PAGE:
Grove Avenue, originally a path or rough roadway, connected the train depot to the Circle. Disembarking from the train and entering the well-shaded grounds, camp meeting participants were also entering a world that was distinct from the hot and crowded everyday world in which most of them normally lived and worked. As described by Ellen Weiss, in Wesleyan Grove’s Historic Landmark nomination, camp meeting grounds were worlds “ . . . with a different spiritual intent.” Progressing down Grove Avenue they would soon catch sight of the Tabernacle, set in the distance within its circle of consecrated ground. This sense of otherworldliness would be somewhat compromised as Washington Grove’s seasonal canvas tents gave way to more solid and permanent cottages. We know from the Board of Trustees’ meeting minutes that the Association was moving forward with what were described as “improvements.” By 1886, Grove Avenue had been platted and cottages constructed along its sides. Nonetheless, the trustees sought to set aside Grove Avenue for other than utilitarian purposes. In an 1889 Association Grounds Committee Report, plans were presented for removing large trees, including “one large oak,” that were apparently growing in the middle of the avenue, described as “ . . . a 20 ft. wide corridor. ” In their plans for the avenue’s future, the committee members envisioned “ . . . a public promenade only . . . a proper and ample walk through the center. . . ” By 1890, three other avenues had been opened, South (now Brown Street), Chestnut, and Maple. Within a few years arrangements were being made for “the perfecting” of various other “roadways,” an effort that was finally completed in 1896. Association records describe how this work was accomplished at what had become known as “Grove Avenue walk.” Initially the avenue was “ . . . well rounded with clay so as to shed water from the center.” After this new clay surface was “rolled,” it was then topped with two to three inches of “fine stone” purchased by the Association and delivered to Washington Grove by the Baltimore and Ohio Railroad. Having compacted the layers with a “heavy roller” (most likely steam powered) the job was considered done.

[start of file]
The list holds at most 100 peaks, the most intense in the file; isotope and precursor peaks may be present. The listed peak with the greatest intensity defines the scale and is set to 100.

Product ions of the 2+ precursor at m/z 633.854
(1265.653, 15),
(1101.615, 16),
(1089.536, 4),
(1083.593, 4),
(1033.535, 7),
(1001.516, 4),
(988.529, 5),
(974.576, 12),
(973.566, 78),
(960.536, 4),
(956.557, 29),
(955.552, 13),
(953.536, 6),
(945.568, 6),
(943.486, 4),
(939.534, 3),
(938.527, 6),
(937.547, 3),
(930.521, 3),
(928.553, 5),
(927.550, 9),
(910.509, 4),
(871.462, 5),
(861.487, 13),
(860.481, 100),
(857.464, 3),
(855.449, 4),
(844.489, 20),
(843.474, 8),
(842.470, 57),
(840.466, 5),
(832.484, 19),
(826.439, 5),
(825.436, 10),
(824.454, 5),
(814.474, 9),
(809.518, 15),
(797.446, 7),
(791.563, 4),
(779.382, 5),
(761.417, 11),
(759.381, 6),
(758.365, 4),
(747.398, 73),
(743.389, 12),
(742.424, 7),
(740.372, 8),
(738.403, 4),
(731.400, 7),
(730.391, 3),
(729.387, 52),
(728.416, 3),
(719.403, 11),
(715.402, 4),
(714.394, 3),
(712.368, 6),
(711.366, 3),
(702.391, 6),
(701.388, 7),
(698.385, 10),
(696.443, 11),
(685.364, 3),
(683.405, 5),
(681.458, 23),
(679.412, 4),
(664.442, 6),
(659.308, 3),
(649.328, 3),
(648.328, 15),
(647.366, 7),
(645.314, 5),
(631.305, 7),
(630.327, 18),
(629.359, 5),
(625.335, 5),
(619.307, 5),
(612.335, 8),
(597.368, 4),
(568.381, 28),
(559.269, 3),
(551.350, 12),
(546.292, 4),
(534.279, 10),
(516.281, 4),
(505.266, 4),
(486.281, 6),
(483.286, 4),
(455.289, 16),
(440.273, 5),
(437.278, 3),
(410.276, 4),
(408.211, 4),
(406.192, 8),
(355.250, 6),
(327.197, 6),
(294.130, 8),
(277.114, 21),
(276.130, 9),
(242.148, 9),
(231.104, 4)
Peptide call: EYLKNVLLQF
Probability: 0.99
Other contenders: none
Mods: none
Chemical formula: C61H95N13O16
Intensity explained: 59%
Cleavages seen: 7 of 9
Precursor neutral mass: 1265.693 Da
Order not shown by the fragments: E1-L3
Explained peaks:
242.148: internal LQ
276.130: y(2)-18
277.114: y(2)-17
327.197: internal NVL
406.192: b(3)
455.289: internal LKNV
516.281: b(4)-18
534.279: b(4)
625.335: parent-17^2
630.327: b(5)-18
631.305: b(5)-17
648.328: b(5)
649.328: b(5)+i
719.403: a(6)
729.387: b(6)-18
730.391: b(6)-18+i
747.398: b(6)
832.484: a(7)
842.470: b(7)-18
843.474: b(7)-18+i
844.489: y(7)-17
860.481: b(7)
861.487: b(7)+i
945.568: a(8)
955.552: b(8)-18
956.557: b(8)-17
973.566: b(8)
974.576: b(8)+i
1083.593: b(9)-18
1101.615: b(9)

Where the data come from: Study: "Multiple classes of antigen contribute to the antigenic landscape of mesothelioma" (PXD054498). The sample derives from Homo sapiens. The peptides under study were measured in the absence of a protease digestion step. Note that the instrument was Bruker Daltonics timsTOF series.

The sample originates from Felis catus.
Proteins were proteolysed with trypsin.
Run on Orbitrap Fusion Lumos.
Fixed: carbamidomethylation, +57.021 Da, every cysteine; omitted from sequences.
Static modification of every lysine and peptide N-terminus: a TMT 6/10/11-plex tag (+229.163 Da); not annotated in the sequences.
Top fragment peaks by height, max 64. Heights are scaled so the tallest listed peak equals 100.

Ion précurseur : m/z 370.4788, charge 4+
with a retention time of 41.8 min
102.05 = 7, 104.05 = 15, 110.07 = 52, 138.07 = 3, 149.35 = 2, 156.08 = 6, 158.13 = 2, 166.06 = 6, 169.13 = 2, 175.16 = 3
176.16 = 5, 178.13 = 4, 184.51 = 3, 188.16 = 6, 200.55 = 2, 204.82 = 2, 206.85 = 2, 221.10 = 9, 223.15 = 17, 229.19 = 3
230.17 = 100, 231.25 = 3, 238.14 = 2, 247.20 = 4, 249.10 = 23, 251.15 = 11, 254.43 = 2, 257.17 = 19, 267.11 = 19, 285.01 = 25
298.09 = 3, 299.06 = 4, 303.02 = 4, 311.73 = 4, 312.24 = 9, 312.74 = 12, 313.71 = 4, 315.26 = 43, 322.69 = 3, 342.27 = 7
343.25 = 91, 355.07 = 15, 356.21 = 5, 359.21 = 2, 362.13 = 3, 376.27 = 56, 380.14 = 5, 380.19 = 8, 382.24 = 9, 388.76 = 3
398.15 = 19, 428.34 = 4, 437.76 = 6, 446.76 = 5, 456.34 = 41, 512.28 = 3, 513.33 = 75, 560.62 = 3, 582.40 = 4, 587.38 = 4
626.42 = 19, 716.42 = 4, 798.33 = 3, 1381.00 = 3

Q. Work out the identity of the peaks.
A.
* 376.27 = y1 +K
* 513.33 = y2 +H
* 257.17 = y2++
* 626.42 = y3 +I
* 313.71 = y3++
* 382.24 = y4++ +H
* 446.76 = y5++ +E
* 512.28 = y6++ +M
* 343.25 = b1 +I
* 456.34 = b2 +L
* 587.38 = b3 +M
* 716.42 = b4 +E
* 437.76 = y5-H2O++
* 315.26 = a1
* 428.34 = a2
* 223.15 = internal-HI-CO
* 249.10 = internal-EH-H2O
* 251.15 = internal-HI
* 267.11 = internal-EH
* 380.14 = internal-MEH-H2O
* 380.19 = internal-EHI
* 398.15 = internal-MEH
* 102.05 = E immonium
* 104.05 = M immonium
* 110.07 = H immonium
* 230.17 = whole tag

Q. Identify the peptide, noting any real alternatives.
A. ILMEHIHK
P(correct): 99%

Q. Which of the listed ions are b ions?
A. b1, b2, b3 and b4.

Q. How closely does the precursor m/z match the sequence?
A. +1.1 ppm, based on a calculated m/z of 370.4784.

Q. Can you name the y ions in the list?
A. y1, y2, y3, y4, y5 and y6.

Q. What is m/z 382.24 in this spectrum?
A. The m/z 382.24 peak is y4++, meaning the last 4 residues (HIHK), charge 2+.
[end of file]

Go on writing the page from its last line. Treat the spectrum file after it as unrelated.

During the years immediately before and after the turn of the century additional avenues were laid out and “perfected.” The details of this history suggest that the avenues lying between the train depot and the Circle, together with the avenues centered around the Circle, were the portion of the streetscape created to serve a primarily “spiritual intent.” Washington Grove’s alleyways can be seen to be the portion of the streetscape created with more secular purposes in mind. In Association records dating from 1897 to 1912 there are indications that Washington Grove was moving towards banishing certain activities (i.e. bicycle riding, carriages, and rubbish collection) from the avenues and restricting them to the narrower and less well maintained alleyways. We believe that the present-day streetscape’s design of alternating streets (former alleyways, now called “roads”) and pedestrian walkways (our “avenues”) is rooted in these early distinctions.
Sources from Washington Grove Archives (including library books and reference materials): Edwards, Philip K., Washington Grove, 1873-1937 (1988); Grounds Committee Reports, 8/9/1889, 5/28/1890, 5/30/1895, 9/1912; Montgomery County Maryland Planning Department Historic Preservation Office, “Design Guidelines for Historic Sites and Districts;” “President’s [M.D. Peck] Report to The Stockholders of Washington Grove Camp Meeting Association,” 5/30/1896; Washington Grove Camp Meeting Association Board of Trustees Meeting Minutes, 7/31/1893, 3/9/1896, 7/5/1900.
Other Sources: Baltimore Sun, “Washington Grove Camp,” 8/9/1875, pg. 4, NewsBank; Weiss, Ellen, City in the Woods: The Life and Design of an American Camp Meeting Ground on Martha’s Vineyard (1998), Wesleyan Grove National Historic Landmark Nomination (2005), https://npgallery.nps.gov.